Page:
The 'Mother of Parliaments' and the 'Lords of Misrule'

The 'Mother of Parliaments' and the 'Lords of Misrule'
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In ancient Rome, according to anthropologist James Frazer, each year, a mock king was chosen by lot to preside over the feast of Saturn — the origin of our modern term “saturnalia.” A similar ritual was instituted in medieval England, where a “Lord of Misrule” was chosen to direct  Christmas entertainments. The “lord” presided over these affairs with a mock court and received comic homage from the revelers. Norms of deference were challenged, and sometimes spread into uncontrolled revels which led to the ending of the practice in 1553, a century before a real king — James II — was deposed and William and Mary of Orange came to England in a “Glorious Revolution.”  Since — arguably — we are facing our own “Lord of Misrule” in the United States, it is worth looking at what is happening in the United Kingdom today.

When James was forced to flee from London and William and Mary of Orange were invited to take his place on the throne, it marked the beginning of parliamentary sovereignty in England. That “Glorious Revolution” established a Bill of Rights, abolished the crown’s power to suspend laws, and declared a standing army to be illegal in time of peace.  From then on, although kings and queens would reign, the “mother of parliaments” ruled. With a very limited suffrage, this was no democracy, but through a continual process of tidying up the borders in a very British manner, the suffrage increased, and parliamentary sovereignty was established.

Today, Parliament continues to claim sovereignty. But the rise of centralized political parties has left it vulnerable to powerful prime ministers. Indeed, in a system in which the leader of the majority party automatically becomes PM, parliamentary rule has steadily diminished. PMs like Winston Churchill and Margaret Thatcher governed by force of personality. But even in the hands of minor figures, like the current Prime Minister, Boris Johnson, parliamentary sovereignty has been on the run. That is, perhaps, until now.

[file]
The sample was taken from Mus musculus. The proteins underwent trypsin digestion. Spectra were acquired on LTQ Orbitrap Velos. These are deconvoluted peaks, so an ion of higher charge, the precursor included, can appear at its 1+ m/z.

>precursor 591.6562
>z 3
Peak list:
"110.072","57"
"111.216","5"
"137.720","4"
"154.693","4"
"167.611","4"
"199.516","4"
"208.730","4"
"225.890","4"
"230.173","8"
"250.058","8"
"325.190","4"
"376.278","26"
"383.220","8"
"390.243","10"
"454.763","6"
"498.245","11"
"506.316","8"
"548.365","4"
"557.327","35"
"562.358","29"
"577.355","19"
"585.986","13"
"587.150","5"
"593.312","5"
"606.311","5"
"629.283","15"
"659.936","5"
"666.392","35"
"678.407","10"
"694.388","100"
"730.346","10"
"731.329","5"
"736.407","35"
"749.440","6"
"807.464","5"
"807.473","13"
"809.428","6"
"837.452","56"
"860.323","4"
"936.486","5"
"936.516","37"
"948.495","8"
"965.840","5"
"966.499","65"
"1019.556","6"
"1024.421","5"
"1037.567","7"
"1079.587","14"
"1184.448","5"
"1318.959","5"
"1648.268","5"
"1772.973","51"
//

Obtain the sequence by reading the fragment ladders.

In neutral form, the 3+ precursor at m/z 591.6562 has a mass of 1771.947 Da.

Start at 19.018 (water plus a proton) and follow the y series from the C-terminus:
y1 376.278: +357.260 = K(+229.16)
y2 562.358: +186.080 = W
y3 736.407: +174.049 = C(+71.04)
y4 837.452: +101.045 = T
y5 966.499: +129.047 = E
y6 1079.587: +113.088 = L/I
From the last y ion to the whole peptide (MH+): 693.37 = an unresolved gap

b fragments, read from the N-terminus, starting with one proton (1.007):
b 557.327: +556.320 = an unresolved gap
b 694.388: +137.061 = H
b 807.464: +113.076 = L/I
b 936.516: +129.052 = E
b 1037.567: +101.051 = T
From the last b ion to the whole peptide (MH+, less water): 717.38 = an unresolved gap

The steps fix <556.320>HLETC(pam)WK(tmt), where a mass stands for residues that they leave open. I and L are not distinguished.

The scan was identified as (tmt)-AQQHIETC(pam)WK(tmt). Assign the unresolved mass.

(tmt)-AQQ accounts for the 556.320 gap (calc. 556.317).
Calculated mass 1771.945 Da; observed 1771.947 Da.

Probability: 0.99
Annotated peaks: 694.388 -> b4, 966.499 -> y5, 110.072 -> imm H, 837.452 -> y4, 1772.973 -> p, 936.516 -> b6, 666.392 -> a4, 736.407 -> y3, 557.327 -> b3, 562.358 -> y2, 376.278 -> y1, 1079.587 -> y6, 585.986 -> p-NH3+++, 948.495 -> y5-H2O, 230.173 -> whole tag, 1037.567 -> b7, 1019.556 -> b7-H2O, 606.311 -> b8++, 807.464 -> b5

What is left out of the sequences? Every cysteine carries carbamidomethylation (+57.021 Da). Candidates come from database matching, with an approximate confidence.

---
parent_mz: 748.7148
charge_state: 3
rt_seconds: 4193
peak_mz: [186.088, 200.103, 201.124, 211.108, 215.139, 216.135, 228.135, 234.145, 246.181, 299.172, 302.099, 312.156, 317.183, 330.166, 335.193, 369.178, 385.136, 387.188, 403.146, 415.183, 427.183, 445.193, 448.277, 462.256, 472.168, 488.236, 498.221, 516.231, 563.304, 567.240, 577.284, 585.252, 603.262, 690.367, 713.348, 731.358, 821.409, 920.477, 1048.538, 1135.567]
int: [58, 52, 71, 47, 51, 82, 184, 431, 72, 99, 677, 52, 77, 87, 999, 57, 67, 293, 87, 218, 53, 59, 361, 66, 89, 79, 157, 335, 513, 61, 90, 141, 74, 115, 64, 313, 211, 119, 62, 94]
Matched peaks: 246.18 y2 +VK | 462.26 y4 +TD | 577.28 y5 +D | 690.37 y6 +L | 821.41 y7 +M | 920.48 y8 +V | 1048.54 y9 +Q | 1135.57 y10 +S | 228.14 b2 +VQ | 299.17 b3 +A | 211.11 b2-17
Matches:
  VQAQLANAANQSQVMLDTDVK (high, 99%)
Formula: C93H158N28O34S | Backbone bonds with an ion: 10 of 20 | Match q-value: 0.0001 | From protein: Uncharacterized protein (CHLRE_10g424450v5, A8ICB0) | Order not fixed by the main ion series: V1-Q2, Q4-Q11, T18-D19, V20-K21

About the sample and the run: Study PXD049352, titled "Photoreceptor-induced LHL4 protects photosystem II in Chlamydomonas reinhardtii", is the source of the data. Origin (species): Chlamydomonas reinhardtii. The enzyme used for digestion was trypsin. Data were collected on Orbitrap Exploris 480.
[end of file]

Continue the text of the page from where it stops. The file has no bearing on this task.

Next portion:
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Since the 2016 referendum on Europe, the Brexit controversy has divided British society like none other since the conflicts of the 1930s over the abdication and preparing for war. A former journalist and conservative ex-mayor of London, seeing in the referendum a chance for political advancement, Johnson deserted Prime Minister David Cameron, who had called it, joining a heterodox “leave” movement  headed by the odious Nigel Farage, leader of the anti-European UKIP party. But Johnson outdid even Farage in mendacity, with  his racist claim that Turkey was about to enter the EU and that if the UK didn’t leave Europe, the country would be swamped with dangerous Muslims. In his recent memoir, Cameron characterized his former colleague as “a liar who only backed the Leave campaign to help his career.”

Johnson couldn’t have cared less what Cameron thought, but his unpredictable and mendacious behavior angered a growing proportion of the members of Parliament. In August, after Johnson replaced the unfortunate Theresa MayTheresa Mary MayThe US needs a Secretary of Loneliness EU pushes Brexit deadline back to Jan. 31 Hold the Brexit Champagne MORE as PM, these conflicts came to a head. Amid widespread fears that  he would take the UK out of the European Union without a deal, endangering British industry and consumers, MPs across the House of Commons rebelled.

In response, Johnson, who was never known for the niceties of political behavior, asked the Queen to “prorogue” Parliament for five weeks, making it impossible for MPs to either debate Brexit or question the PM on his plans. The Queen dutifully complied with the prorogation, but in early September the opposition — joined by 21 defectors from the Tory party, voted strongly against a no-deal exit. Never sensitive to warning signals, Johnson promptly “denied the whip” to the 21, many of whom were former ministers, driving them into the arms of the opposition.